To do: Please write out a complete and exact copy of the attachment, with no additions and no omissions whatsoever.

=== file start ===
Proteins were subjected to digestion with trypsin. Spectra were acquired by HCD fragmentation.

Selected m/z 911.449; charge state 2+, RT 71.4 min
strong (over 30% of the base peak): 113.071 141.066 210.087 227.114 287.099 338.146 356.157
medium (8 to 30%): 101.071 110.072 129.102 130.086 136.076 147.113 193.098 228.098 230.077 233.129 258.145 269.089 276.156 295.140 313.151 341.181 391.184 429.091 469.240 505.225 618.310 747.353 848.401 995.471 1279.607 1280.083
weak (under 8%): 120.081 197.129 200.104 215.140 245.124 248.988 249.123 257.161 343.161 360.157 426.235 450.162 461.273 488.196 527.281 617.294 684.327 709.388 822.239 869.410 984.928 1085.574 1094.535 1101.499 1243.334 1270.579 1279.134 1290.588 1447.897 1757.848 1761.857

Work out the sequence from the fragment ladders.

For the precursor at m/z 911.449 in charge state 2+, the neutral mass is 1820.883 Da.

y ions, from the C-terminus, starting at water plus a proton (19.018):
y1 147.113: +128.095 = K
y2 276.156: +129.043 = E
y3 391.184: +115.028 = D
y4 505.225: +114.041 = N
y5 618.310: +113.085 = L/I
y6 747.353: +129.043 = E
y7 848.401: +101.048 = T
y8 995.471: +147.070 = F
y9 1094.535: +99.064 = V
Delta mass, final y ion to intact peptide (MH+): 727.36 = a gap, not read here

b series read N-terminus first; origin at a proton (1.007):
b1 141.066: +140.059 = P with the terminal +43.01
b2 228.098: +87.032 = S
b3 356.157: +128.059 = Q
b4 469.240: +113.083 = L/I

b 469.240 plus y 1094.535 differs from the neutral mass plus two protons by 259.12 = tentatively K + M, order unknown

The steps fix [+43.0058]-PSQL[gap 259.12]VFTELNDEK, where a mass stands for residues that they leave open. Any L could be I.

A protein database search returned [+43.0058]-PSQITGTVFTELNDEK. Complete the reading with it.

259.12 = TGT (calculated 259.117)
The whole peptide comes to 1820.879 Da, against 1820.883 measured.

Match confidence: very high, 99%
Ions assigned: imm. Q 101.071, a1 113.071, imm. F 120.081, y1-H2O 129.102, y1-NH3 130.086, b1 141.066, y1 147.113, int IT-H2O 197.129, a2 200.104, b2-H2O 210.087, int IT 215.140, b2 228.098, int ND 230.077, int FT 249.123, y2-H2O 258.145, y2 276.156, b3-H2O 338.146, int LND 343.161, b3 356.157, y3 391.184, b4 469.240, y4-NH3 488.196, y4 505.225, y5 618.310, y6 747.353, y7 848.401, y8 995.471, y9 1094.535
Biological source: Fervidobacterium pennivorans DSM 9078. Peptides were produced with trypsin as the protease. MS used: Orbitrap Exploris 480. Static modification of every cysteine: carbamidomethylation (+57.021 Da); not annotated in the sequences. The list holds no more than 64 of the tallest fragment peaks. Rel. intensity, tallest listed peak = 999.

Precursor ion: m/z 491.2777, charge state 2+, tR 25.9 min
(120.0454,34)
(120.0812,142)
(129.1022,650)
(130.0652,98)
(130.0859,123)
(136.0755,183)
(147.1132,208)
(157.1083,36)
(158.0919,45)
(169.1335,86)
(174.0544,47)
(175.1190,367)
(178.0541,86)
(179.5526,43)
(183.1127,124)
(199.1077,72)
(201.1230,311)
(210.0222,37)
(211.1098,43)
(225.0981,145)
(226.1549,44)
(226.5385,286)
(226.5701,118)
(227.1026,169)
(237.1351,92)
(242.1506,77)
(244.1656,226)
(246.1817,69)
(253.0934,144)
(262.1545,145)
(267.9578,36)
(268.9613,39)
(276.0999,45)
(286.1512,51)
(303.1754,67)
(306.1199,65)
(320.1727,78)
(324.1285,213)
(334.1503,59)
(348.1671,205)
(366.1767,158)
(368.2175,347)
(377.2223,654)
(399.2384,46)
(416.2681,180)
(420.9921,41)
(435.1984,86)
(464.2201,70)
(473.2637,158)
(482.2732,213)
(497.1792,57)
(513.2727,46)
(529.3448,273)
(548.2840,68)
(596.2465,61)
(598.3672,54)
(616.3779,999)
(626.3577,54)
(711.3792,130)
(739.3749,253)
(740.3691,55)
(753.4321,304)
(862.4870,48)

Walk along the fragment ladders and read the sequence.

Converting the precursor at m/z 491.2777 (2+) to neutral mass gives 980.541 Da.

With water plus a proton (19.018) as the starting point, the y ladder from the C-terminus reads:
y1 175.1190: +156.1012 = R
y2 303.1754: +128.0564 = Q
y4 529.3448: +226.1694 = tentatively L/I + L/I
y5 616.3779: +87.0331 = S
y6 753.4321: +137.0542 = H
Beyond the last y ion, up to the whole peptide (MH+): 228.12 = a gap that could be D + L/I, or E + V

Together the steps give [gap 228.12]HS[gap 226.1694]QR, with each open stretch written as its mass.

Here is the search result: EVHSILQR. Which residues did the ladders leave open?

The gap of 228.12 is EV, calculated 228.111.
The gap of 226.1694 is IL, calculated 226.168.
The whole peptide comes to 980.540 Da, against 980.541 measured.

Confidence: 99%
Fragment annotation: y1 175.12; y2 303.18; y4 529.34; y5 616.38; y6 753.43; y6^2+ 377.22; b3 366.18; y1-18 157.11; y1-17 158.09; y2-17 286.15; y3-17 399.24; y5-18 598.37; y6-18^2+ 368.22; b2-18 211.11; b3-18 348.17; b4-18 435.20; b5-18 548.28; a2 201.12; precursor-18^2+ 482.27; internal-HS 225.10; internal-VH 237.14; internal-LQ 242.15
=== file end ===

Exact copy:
Proteins were subjected to digestion with trypsin. Spectra were acquired by HCD fragmentation.

Selected m/z 911.449; charge state 2+, RT 71.4 min
strong (over 30% of the base peak): 113.071 141.066 210.087 227.114 287.099 338.146 356.157
medium (8 to 30%): 101.071 110.072 129.102 130.086 136.076 147.113 193.098 228.098 230.077 233.129 258.145 269.089 276.156 295.140 313.151 341.181 391.184 429.091 469.240 505.225 618.310 747.353 848.401 995.471 1279.607 1280.083
weak (under 8%): 120.081 197.129 200.104 215.140 245.124 248.988 249.123 257.161 343.161 360.157 426.235 450.162 461.273 488.196 527.281 617.294 684.327 709.388 822.239 869.410 984.928 1085.574 1094.535 1101.499 1243.334 1270.579 1279.134 1290.588 1447.897 1757.848 1761.857

Work out the sequence from the fragment ladders.

For the precursor at m/z 911.449 in charge state 2+, the neutral mass is 1820.883 Da.

y ions, from the C-terminus, starting at water plus a proton (19.018):
y1 147.113: +128.095 = K
y2 276.156: +129.043 = E
y3 391.184: +115.028 = D
y4 505.225: +114.041 = N
y5 618.310: +113.085 = L/I
y6 747.353: +129.043 = E
y7 848.401: +101.048 = T
y8 995.471: +147.070 = F
y9 1094.535: +99.064 = V
Delta mass, final y ion to intact peptide (MH+): 727.36 = a gap, not read here

b series read N-terminus first; origin at a proton (1.007):
b1 141.066: +140.059 = P with the terminal +43.01
b2 228.098: +87.032 = S
b3 356.157: +128.059 = Q
b4 469.240: +113.083 = L/I

b 469.240 plus y 1094.535 differs from the neutral mass plus two protons by 259.12 = tentatively K + M, order unknown

The steps fix [+43.0058]-PSQL[gap 259.12]VFTELNDEK, where a mass stands for residues that they leave open. Any L could be I.

A protein database search returned [+43.0058]-PSQITGTVFTELNDEK. Complete the reading with it.

259.12 = TGT (calculated 259.117)
The whole peptide comes to 1820.879 Da, against 1820.883 measured.

Match confidence: very high, 99%
Ions assigned: imm. Q 101.071, a1 113.071, imm. F 120.081, y1-H2O 129.102, y1-NH3 130.086, b1 141.066, y1 147.113, int IT-H2O 197.129, a2 200.104, b2-H2O 210.087, int IT 215.140, b2 228.098, int ND 230.077, int FT 249.123, y2-H2O 258.145, y2 276.156, b3-H2O 338.146, int LND 343.161, b3 356.157, y3 391.184, b4 469.240, y4-NH3 488.196, y4 505.225, y5 618.310, y6 747.353, y7 848.401, y8 995.471, y9 1094.535
Biological source: Fervidobacterium pennivorans DSM 9078. Peptides were produced with trypsin as the protease. MS used: Orbitrap Exploris 480. Static modification of every cysteine: carbamidomethylation (+57.021 Da); not annotated in the sequences. The list holds no more than 64 of the tallest fragment peaks. Rel. intensity, tallest listed peak = 999.

Precursor ion: m/z 491.2777, charge state 2+, tR 25.9 min
(120.0454,34)
(120.0812,142)
(129.1022,650)
(130.0652,98)
(130.0859,123)
(136.0755,183)
(147.1132,208)
(157.1083,36)
(158.0919,45)
(169.1335,86)
(174.0544,47)
(175.1190,367)
(178.0541,86)
(179.5526,43)
(183.1127,124)
(199.1077,72)
(201.1230,311)
(210.0222,37)
(211.1098,43)
(225.0981,145)
(226.1549,44)
(226.5385,286)
(226.5701,118)
(227.1026,169)
(237.1351,92)
(242.1506,77)
(244.1656,226)
(246.1817,69)
(253.0934,144)
(262.1545,145)
(267.9578,36)
(268.9613,39)
(276.0999,45)
(286.1512,51)
(303.1754,67)
(306.1199,65)
(320.1727,78)
(324.1285,213)
(334.1503,59)
(348.1671,205)
(366.1767,158)
(368.2175,347)
(377.2223,654)
(399.2384,46)
(416.2681,180)
(420.9921,41)
(435.1984,86)
(464.2201,70)
(473.2637,158)
(482.2732,213)
(497.1792,57)
(513.2727,46)
(529.3448,273)
(548.2840,68)
(596.2465,61)
(598.3672,54)
(616.3779,999)
(626.3577,54)
(711.3792,130)
(739.3749,253)
(740.3691,55)
(753.4321,304)
(862.4870,48)

Walk along the fragment ladders and read the sequence.

Converting the precursor at m/z 491.2777 (2+) to neutral mass gives 980.541 Da.

With water plus a proton (19.018) as the starting point, the y ladder from the C-terminus reads:
y1 175.1190: +156.1012 = R
y2 303.1754: +128.0564 = Q
y4 529.3448: +226.1694 = tentatively L/I + L/I
y5 616.3779: +87.0331 = S
y6 753.4321: +137.0542 = H
Beyond the last y ion, up to the whole peptide (MH+): 228.12 = a gap that could be D + L/I, or E + V

Together the steps give [gap 228.12]HS[gap 226.1694]QR, with each open stretch written as its mass.

Here is the search result: EVHSILQR. Which residues did the ladders leave open?

The gap of 228.12 is EV, calculated 228.111.
The gap of 226.1694 is IL, calculated 226.168.
The whole peptide comes to 980.540 Da, against 980.541 measured.

Confidence: 99%
Fragment annotation: y1 175.12; y2 303.18; y4 529.34; y5 616.38; y6 753.43; y6^2+ 377.22; b3 366.18; y1-18 157.11; y1-17 158.09; y2-17 286.15; y3-17 399.24; y5-18 598.37; y6-18^2+ 368.22; b2-18 211.11; b3-18 348.17; b4-18 435.20; b5-18 548.28; a2 201.12; precursor-18^2+ 482.27; internal-HS 225.10; internal-VH 237.14; internal-LQ 242.15